Wednesday, January 28, 2015

The day two roosters died

I hate to see food wasted, so when Cliff kept offering to shoot the two surplus roosters and haul their bodies to the ditch, I kept putting him off until a convenient time came to butcher them... even though every day they lived was a waste in itself, because they seemed to be eating their weight in costly chicken feed.  Not only that, but the hens were getting assaulted about four times per hour, much against their will.  There were also daily, sometimes bloody, battles between the roosters as each of them attempted to become the reigning master of the harem.  See, there are nine hens out there.  One rooster can easily handle twenty or so hens.  Too many roosters, not enough hens means open warfare.  

The last rooster we butchered turned out to be very tough, stringy, and chewy, even after boiling his carcass for hours.  A friend told me she had the same experience with older roosters.  These birds weren't really "old", having hatched out in late June, but if you are after a tender bird, one you might use for frying, it needs to be butchered by the age of twelve weeks.  When I told my cousin, who was raised on the farm, about our experience with the tough meat, she informed me that a pressure cooker would solve the problem.  So I invested in the cheapest aluminum pressure cooker I could find.  It's a four-quart model, which is really tiny.  Looking back, I wish I had spent twice the money and gotten a larger, stainless steel cooker.  That's the story of my life: spend in haste, regret at leisure.  

Sunday we butchered the roosters.  I left one carcass submerged under water for twenty-four hours, but the other I brought straight into the kitchen, cut him up enough for his whole body to fit in my tiny pressure cooker, and followed instructions in the book that came with my cooker.  The longest time suggested for a whole chicken was fifteen minutes, so once the jiggler started jiggling, that's what I punched into the timer on my microwave.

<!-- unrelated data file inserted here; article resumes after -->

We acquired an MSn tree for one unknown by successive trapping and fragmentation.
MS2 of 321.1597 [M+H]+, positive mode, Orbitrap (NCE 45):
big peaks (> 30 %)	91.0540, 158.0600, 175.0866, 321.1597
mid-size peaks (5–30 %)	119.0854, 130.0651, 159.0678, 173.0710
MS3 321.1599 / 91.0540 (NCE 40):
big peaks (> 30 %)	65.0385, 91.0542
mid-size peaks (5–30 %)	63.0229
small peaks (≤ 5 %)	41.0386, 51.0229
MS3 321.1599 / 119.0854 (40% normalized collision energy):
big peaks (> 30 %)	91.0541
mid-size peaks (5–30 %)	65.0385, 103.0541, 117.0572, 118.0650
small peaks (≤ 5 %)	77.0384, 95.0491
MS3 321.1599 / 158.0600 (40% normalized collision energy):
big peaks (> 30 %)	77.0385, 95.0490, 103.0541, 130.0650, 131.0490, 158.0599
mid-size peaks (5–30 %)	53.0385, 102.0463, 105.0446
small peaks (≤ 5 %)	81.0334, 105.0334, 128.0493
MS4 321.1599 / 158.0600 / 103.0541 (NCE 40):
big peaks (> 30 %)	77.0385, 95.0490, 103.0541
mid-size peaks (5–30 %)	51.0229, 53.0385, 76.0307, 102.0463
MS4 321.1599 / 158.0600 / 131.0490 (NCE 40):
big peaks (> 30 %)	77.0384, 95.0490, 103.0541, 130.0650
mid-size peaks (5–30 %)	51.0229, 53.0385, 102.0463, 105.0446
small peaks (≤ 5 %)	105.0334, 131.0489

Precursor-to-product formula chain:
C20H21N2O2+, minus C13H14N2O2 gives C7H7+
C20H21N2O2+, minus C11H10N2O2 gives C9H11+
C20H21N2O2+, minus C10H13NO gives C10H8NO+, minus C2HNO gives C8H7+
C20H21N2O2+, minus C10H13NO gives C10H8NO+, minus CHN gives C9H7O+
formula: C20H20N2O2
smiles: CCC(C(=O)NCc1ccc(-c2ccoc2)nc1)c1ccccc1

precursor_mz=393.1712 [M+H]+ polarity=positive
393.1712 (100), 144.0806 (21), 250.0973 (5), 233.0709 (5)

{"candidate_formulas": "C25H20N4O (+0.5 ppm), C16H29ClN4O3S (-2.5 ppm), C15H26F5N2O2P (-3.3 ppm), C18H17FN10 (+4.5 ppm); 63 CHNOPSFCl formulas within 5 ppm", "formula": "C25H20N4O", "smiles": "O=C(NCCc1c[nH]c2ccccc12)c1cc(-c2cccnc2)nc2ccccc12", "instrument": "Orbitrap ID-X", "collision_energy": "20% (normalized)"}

He came out tough and stringy.  Unwilling to toss him out, I cut the meat up in tiny pieces against the grain, put the pieces in the broth, and made noodles, which were delicious.  The meat had a wonderful flavor, but we had to do quite a bit of chewing.

"Maybe leave it in the pressure pan longer?"  Cliff suggested.  

So next day, I cooked the second rooster for twenty-five minutes.  

Success!  We each had a bite of the meat, and it was tender, not chewy at all.  

No, I didn't make chicken and noodles two days in a row.  I deboned the chicken and put the meat and broth in a gallon freezer bag for FUTURE noodles.  But now I know that sometimes you have to play around with the timing when you're using a pressure cooker.  

I sure do wish I had gotten a bigger, stainless steel cooker, though.   

Here is the pan I bought for $25:

HERE is the one I wish I had purchased.  The cost is $45.99.  Half again the size, and it's stainless steel.  


Barbara In Caneyhead said...

If you kill those extra roosters while they are still young, they make some mighty fine frying chickens.

I'm mostly known as 'MA' said...

Glad you had success with the 2nd one. Now you know for future reference what to do. It's nice to have some chicken waiting to be used without all the fuss as you've already done that. I imagine those hens are thankful too.


At least you got it right on the second bird. Sounds like you had a delicious meal.

Sister--Three said...

You making me wish for that cooker!

Margaret said...

I don't like chewy meat, so I'm glad it worked better the second time!